California prisons are badly understaffed when it comes to doctors and psychiatrists. A new contract attempts to boost retention with substantial bonuses.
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California’s prison psychiatrists are in line to get bonuses of at least $42,000 through a contract negotiated with Gov. Gavin Newsom just days before the state’s deadline to close out deals with public employees.
The tentative agreement reached last week for the Union of American Physicians and Dentists Bargaining Unit 16, which represents roughly 1,600 employees, averts a strike authorized by membership last month.
The deal includes some lucrative incentives, but it also reflects a high vacancy rate in hard-to-fill positions. The staff vacancy rate at state hospitals and prisons exceeds 50%, according to court documents filed by the state in June for an ongoing lawsuit over prison conditions and safety.
The deal offers the same 3% raise recently given to other California government employees in recent contracts, but it’s laden with bonuses, pay differentials and retirement benefits for doctors who work in prisons and state hospitals. It increases maximum pay ranges for many physicians and dentists, too, effectively raising salaries for experienced employees.
The contract is projected to cost $234.4 million over three years. Last week, the Newsom administration released a tentative contract with the union representing 26,000 state correctional officers that is expected to cost $1 billion over the same timeframe. Both deals must be ratified by union members and passed by the Legislature this week.
Last month, 91% of the doctors’ union members authorized a strike if the group’s bargaining team could not reach an agreement with the Newsom administration.
“It was a real grueling six months with the state. They play games and try to divide the unit,” said R. Douglas Chiappetta, executive director of the union. “We held strong and had solidarity. We were very damn serious about striking.”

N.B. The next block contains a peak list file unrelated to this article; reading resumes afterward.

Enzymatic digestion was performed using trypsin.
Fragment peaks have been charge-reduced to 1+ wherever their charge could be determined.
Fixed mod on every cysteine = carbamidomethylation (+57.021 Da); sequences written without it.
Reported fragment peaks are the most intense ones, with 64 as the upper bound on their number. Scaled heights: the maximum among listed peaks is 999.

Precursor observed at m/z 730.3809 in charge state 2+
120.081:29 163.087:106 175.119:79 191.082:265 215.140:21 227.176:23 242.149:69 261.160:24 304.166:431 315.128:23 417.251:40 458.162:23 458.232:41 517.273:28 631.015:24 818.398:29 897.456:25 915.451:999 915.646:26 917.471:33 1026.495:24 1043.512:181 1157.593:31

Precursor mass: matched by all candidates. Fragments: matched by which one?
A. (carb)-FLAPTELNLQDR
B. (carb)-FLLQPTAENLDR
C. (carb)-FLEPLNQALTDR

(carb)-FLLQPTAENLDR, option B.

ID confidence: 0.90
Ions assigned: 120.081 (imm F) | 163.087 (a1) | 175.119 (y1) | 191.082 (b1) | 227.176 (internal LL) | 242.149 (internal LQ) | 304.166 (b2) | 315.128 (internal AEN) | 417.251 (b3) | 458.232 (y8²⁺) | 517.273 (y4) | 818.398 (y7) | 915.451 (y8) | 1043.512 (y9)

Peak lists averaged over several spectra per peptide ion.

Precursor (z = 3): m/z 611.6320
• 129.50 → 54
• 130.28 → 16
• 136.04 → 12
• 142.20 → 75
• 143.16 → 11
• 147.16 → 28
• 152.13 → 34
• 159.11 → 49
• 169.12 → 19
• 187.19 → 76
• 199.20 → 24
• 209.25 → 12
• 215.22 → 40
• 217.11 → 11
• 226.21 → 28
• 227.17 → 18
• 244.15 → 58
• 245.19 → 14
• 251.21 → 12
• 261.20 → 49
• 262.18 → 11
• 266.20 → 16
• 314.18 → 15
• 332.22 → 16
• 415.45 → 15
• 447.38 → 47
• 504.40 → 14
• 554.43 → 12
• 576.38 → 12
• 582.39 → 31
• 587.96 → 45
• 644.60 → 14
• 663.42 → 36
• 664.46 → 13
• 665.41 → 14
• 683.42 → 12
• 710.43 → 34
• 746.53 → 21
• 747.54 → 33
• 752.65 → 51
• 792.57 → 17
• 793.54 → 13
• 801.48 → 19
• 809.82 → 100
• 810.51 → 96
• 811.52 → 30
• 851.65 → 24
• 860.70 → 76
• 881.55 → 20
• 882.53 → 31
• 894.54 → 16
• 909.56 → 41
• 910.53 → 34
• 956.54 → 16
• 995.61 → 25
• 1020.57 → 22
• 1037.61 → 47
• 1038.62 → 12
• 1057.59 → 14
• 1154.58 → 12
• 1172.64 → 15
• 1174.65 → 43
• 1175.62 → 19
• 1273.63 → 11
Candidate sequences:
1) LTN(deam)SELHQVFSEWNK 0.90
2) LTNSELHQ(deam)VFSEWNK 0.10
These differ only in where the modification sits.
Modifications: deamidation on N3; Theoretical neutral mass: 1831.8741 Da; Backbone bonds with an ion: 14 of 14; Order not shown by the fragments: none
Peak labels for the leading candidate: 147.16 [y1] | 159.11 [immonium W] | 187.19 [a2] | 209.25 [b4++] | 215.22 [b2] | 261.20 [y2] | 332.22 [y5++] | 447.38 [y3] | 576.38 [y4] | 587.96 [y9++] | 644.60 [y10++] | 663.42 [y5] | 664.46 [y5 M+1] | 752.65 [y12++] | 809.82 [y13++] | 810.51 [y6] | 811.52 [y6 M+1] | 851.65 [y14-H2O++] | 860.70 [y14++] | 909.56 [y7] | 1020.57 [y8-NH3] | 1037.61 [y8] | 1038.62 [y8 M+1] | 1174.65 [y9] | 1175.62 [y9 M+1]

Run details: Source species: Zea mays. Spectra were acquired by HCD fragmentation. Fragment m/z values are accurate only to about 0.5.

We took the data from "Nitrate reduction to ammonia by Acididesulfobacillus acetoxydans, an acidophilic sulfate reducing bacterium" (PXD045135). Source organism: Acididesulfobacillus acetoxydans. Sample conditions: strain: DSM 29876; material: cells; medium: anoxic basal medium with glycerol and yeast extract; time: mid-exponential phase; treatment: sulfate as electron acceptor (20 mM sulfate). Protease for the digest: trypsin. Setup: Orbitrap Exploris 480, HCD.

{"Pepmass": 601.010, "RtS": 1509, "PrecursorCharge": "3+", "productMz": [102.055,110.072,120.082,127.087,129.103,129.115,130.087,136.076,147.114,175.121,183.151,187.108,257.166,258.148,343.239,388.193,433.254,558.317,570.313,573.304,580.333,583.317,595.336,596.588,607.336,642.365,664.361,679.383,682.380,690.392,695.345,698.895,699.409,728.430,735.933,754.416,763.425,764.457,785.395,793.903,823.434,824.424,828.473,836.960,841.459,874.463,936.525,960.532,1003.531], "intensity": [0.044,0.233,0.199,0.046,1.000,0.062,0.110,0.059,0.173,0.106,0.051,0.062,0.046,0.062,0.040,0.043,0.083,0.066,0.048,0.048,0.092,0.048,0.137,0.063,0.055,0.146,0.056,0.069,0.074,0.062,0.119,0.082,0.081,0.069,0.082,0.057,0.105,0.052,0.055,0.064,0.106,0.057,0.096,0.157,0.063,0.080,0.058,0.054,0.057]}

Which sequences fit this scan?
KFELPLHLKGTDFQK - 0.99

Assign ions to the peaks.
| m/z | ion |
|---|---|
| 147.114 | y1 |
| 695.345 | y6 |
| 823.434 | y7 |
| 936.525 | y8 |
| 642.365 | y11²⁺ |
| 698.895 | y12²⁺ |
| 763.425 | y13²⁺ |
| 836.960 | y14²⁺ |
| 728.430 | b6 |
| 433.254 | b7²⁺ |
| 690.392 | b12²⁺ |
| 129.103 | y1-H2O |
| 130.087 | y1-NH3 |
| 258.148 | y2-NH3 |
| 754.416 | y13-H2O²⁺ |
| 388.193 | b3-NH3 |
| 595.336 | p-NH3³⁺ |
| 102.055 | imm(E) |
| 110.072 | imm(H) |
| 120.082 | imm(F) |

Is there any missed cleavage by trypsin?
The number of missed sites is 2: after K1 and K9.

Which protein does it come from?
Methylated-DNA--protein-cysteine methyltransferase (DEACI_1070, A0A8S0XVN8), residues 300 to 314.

The team is “very happy” with the deal, Chiappetta said.
California Correctional Health Care Services, the agency that oversees prison health care, declined to comment on the tentative agreement.
Psychiatrists who work in-person at prisons and state hospitals stand to gain the single biggest perk in the contract. They will receive a 15% annual bonus as well as a 135% hourly base rate increase for taking on additional patients. With a current starting salary of $285,948, that equates to a minimum bonus of $42,892 per year on top of any other bonuses negotiated in previous contracts.
The bonuses do not accrue toward the psychiatrists’ pensions in the California Public Employees’ Retirement System.
All workers represented by the union will get a 3% raise this year and a 2.5% raise next year as well as a one-time $1,000 essential worker bonus. The proposed contract also includes salary adjustments for doctors who work in state offices like the Department of Public Health and employees working at certain state hospitals where salaries were lower.
“We did a lot of equity in this contract. That’s what we are the most happy with — it’s not divisive,” union President Dr. Stuart Bussey said.
The union blames non-competitive salaries and a difficult patient population for persistent staffing shortages. Contracted psychiatrists used to temporarily fill vacancies are also paid twice as much as staff psychiatrists, Bussey said.
Dr. Nader Wassef, psychiatrist and chief of staff at Napa State Hospital, told CalMatters in August that his patients are “really very sick.” His hospital has not been fully staffed since 2014, he said, and currently has a 45% vacancy rate.
“I have patients that have been in the hospital 20 or 30 years,” Wassef said. “They become violent, some are in restraints … The patient population puts higher demand than what is in the community hospital.”
At 8.6%, the turnover rate for state doctors, psychiatrists and dentists exceeds the 6.9% turnover rate for all state employees, according to the most recent state employee total compensation report published by the California Department of Human Resources. The vacancy rate for primary care doctors is about 20%, according to California Correctional Health Care Services.
Prison staffing shortages make it difficult for the state to meet court-imposed staffing mandates that have been in place for more than two decades.
In March, a U.S District Court judge for California’s Eastern District issued the state a $1,000 per day fine for failing to implement appropriate suicide prevention measures in state prisons over the past eight years, including reducing the psychiatrist and case manager vacancy rate to 10% or below. That 10% benchmark was originally set by a judge in 2002.
More than one-third of state prisoners have serious mental health disorders, according to court documents.
More on California prisons
Gov. Gavin Newsom has closed two state prisons and he has plans to shut two more by 2025. A new contract for correctional officers offers new perks to the guards who stay.
California is unwinding the prison-building boom of the 1980s and 1990s. The cuts are falling on small towns that banked on government jobs to anchor their communities.